Poland will find it almost impossible to meet an ambitious new target for renewable energy use backed last week by European lawmakers, according to Energy Minister Krzysztof Tchorzewski, who still wants his country to go into nuclear power.
Under draft measures approved by the European Parliament last week, renewable energy will account for at least 35 percent of the EU’s overall energy use by 2030. Tough negotiations involving EU national governments and the European Commission now lie ahead.
Last month the EU national governments agreed a target of 27 percent for renewable energy use by 2030, disappointing environmental campaigners who see it as too little to combat climate change.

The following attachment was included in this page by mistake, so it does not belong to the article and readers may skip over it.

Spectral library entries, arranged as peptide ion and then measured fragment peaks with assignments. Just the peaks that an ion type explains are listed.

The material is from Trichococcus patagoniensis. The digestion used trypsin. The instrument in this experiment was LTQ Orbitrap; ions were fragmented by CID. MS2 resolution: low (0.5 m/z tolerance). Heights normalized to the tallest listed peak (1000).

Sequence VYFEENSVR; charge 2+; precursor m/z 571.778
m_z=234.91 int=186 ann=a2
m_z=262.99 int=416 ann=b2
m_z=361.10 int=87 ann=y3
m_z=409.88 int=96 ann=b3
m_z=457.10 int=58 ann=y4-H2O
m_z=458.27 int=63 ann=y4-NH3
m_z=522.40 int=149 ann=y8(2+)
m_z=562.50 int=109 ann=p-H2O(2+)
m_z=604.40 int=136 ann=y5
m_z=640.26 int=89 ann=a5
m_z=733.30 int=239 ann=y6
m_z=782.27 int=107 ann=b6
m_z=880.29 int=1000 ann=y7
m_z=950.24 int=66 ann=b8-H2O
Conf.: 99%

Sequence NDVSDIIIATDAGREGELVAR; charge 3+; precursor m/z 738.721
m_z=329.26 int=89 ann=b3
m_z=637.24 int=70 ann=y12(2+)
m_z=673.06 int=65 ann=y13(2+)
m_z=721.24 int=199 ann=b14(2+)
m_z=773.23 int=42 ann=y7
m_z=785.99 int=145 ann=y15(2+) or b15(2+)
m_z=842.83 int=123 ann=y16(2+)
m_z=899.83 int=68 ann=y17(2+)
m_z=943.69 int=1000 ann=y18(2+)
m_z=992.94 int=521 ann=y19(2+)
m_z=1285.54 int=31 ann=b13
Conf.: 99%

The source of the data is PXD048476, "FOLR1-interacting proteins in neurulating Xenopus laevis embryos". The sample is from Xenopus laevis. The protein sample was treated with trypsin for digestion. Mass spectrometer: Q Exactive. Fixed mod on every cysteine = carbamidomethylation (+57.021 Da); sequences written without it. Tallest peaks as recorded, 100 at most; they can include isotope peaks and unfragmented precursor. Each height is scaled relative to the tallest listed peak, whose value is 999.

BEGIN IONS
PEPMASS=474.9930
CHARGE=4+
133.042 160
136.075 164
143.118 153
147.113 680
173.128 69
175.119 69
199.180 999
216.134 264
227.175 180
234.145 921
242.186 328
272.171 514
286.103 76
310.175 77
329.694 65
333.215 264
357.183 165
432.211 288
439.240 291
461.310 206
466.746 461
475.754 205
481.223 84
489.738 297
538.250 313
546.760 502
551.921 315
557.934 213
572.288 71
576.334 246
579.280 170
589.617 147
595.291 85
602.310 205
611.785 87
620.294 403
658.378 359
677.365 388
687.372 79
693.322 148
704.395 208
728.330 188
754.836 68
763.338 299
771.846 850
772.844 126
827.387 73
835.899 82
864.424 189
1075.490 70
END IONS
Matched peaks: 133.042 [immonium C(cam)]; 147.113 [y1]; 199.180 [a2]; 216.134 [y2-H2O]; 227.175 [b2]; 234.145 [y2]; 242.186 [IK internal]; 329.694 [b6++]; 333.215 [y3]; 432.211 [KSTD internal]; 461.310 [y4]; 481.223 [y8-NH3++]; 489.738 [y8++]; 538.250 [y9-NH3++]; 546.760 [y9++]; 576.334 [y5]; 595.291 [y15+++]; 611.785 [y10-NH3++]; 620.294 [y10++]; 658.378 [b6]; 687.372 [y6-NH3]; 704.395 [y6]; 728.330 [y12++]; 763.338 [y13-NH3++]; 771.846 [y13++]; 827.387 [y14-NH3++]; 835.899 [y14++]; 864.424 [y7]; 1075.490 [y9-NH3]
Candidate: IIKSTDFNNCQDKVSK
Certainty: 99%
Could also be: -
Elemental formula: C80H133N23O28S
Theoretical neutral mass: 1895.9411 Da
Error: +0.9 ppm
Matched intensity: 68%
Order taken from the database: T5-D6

“For sure for us, this (35 percent minimum threshold) would be a very difficult challenge. From the 2030 perspective, it will be difficult if not almost impossible to meet,” Tchorzewski told reporters.
Poland’s ruling Law and Justice (PiS), which sees renewable energy as unstable and a threat to the country’s heavily coal-reliant industry, has imposed regulations slowing down investment in onshore wind farms.
In order to lower carbon emissions in the future, Tchorzewski has offered to build a nuclear power plant. On Thursday he said that the financing scheme for the nuclear project was almost ready, backing up comments he made in September about Poland’s atomic prospects.
“I hope that the construction of the first unit will start during my stay at the ministry,” he added. The nuclear plant project still needs government approval, which is expected later this year.